While Jan Shrem's art collection has left the Napa Valley, Swiss entrepreneur Donald Hess reinforces the connection between wine and art with his own remarkable array of contemporary art. The Hess Collection property includes a real museum, with museum-quality lighting and a roster of artists that includes such heavyweights as Robert Motherwell, Francis Bacon, Anselm Kiefer, Frank Stella, and Chuck Close. In the midst of all this creative expression, the visitor might forget for a moment that this is also a winery — but a sample of Hess's ripe, tropical Mount Veeder chardonnay or dense and spicy Evangelho Vineyard Artezin Mourvèdre will quickly correct that misapprehension. Unfortunately, the winery and museum, part of which is housed in a 1903-vintage stone structure, was damaged in last fall's Napa earthquake. Wine tastings are still offered in various locations around the stunning mountaintop property, but the tasting room and art collection won't be fully available to visitors until July or August.
Hidden Valley Wines, Stellenbosch, South Africa
There are plenty of attractions to draw visitors to this comparatively small South African wine estate, including a handsome contemporary-style tasting room, a series of secluded picnic areas near a dam, and a nature trail leading through a little paradise of native flora and fauna. But the real draw here is culinary: At the winery's Overture restaurant, chef-proprietors Bertus Basson and Craig Cormack serve some of the region's best and most imaginative food, from impala tartare with macadamia purée to roast sole with parsley cream to apple tart with caramel ice cream. Add tastings of olives and olive oils grown on the property or a chocolate-and-wine pairing combining Hidden Valley's delicious bottlings with artisanal chocolates, and you've got an attraction no food lover should miss.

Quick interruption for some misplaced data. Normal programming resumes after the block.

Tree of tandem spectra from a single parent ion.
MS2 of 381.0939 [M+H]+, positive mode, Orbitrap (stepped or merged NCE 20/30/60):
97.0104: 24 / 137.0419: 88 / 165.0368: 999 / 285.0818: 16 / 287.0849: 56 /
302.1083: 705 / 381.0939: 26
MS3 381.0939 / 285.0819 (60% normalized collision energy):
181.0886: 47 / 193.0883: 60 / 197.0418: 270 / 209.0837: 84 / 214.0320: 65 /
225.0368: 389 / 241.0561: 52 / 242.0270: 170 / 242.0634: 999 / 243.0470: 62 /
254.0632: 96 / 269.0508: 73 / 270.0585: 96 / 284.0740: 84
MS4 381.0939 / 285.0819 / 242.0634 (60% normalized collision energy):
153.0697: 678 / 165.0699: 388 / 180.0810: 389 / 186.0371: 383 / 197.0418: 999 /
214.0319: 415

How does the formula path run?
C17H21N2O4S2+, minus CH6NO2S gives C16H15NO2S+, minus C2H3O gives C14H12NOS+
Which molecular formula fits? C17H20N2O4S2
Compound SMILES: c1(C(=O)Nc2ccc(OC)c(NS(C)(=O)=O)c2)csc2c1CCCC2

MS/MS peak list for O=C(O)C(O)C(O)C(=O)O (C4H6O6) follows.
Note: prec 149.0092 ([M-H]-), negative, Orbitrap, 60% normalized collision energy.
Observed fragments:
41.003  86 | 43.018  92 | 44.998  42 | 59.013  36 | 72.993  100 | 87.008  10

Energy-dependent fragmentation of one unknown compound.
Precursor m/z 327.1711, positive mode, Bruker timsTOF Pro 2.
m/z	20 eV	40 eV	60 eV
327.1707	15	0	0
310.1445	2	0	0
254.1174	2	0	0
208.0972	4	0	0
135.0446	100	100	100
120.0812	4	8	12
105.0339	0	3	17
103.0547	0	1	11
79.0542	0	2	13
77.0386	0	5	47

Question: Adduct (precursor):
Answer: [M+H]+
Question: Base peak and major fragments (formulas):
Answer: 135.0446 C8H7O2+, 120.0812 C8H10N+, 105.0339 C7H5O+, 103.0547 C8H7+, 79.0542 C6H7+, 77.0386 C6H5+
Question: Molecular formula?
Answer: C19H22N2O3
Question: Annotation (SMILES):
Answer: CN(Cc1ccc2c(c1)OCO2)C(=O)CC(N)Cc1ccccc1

King Family Vineyards, Crozet, Va.
Surveying the scenery in this idyllic spot in the foothills of the picturesque Blue Ridge Mountains, you'll understand why King Family Vineyards is one of the most popular wedding venues in Virginia. It is also a hard-working winery, with a vineyard planted with merlot, viognier, cabernet franc, chardonnay, and petit verdot vines, recently joined by malbec and petit manseng. The rest of the land absorbs throngs of event-goers, tasting room attendees, and, from Memorial Day to mid-October, spectators who flock here to enjoy free polo matches.
Llanerch Vineyard, Hensol, The Vale of Glamorgan, Wales
The big surprise at this handsome vineyard facility a few miles northwest of Cardiff (and about a three-hour drive from London) isn't its pastoral setting surrounded by vineyards, dense woods, and rolling grassy hills — this is Wales, after all, where such landscapes are commonplace. It isn't even the cookery school run by noted Welsh chef and cooking teacher Angela Gray, the farm-to-table restaurant and bistro (where the roast Welsh lamb rump is a must), or the simply furnished but comfortable country-inn-style hotel rooms. The big surprise is that the white, rosé, and sparkling wines produced from the grapes grown here — the actual winemaking takes place at another facility — under the Cariad label are actually very good, and perfect for illuminating your visit to this unusual vineyard destination.
Margan Hunter Valley Wines, Broke, New South Wales, Australia